Jane Martinson, you have 2 minutes on “The bleedin’ obvious”, starting now.

And this:

Is this journalist getting all competitively alpha and competing with Hannah Betts for the best spoof article written by a woman.

Quite why this is a woman-only contest is beyond me. Or rather, it isn’t. It seems to me that if women aren’t discussing life-and-death issues, they’re proving themselves to be just as flippant and air-headed as we knew them to be (whereas with men an absence of gravity is just “witty banter”. You never know, someone might devote a whole TV channel to it).

Of course, I wonder if I’m just over-sensitive to this. After all, selfish as ever, it’s not Suzanne Moore, Jane Martinson and Hannah Betts I’m worried about; it’s me and how it makes me feel to read comments like this (short answer: I feel as though women still have to prove themselves in a way that men don’t. And this seriously pisses me off because I can’t be arsed). Anyhow, in the interests of “totally non-serious because I haven’t got the time” research I looked for other Guardian comments mentioning “female journalists” and discovered this:

It is no wonder people do not take the Guardian seriously. It is also no wonder some argue that female journalists shouldn’t be taken seriously either. I think there are some wonderful female journalists. Please, ffs, hire some – ar at least encourage those you do have to, you know, contribute something that wouldn’t appear in an edition of Hello (or whatever it is these girls read).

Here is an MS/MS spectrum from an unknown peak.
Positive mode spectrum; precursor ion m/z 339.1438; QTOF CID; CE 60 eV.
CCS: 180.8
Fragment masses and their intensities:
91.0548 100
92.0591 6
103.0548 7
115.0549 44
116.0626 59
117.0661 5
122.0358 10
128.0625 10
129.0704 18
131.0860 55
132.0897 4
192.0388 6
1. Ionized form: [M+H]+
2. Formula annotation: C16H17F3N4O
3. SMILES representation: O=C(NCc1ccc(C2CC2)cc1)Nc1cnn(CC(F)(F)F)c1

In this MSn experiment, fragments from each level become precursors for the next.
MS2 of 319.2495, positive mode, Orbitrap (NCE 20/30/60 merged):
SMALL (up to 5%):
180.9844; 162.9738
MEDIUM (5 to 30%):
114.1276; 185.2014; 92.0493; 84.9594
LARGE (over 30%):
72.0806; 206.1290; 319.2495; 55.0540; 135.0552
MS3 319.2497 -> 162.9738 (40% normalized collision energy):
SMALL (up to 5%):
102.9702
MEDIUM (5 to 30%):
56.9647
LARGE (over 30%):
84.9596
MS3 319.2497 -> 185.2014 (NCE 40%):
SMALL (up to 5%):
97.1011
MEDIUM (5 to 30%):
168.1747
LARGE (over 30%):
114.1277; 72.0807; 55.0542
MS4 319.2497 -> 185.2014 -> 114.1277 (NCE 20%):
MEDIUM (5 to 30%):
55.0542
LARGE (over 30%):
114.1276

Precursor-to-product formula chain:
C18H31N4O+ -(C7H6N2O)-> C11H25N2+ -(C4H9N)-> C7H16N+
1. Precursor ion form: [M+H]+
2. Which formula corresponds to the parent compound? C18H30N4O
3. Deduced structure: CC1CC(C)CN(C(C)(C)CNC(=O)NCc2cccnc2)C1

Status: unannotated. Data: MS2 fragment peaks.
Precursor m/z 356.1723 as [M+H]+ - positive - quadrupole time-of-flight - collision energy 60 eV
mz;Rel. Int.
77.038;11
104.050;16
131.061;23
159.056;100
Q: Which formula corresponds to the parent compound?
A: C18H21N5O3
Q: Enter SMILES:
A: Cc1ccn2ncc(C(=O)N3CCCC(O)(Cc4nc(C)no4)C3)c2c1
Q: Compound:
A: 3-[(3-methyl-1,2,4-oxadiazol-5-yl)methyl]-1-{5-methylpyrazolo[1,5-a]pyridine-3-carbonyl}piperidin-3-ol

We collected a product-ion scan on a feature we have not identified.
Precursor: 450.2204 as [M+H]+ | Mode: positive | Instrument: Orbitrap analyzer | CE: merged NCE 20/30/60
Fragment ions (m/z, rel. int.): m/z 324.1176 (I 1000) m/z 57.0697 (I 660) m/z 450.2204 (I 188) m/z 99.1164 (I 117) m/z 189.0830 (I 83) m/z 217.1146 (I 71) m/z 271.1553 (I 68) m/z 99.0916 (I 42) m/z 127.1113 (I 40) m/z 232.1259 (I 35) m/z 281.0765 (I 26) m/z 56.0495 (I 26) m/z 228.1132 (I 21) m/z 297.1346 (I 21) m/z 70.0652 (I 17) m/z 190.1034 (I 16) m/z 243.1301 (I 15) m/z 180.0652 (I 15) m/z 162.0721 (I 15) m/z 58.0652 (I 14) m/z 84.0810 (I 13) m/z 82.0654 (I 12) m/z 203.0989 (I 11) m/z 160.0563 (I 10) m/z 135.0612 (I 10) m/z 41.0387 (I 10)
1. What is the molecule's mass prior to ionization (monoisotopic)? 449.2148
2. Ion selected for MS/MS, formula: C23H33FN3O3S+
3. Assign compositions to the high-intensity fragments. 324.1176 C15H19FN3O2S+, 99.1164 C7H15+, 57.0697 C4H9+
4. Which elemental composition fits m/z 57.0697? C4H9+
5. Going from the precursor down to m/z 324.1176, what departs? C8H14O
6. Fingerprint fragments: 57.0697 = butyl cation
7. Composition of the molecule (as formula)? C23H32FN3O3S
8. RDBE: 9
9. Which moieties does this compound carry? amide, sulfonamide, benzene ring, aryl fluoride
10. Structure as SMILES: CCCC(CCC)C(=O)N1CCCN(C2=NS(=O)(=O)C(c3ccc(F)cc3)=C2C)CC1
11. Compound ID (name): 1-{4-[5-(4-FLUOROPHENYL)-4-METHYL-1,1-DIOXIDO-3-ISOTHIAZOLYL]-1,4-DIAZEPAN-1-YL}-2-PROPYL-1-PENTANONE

And this:

What we need is – please, Guardian – some female journalists who can write ANYthing interesting. That is, interesting to serious Guardian readers, not just to feather-head “feminists”.

And, my total fave, this:

Maybe women are (wilfully?) marooned in the world of ‘women’. What about a week of banning female journalists from talking about themselves / being women / societies perception of women / family / women in society / women in the workplace / the media’s perception of women / a famous woman and how she plays the media / men versus women / women on social media. All must discuss Nato, the House of Lords or Syria in any tone they wish except ‘lifestyle’ and ‘light-hearted’. Wouldn’t it be a leap of feminist consciousness, towards the bright light of post-feminism? Biology is not destiny and ‘women’ doesn’t have to be your specialised subject.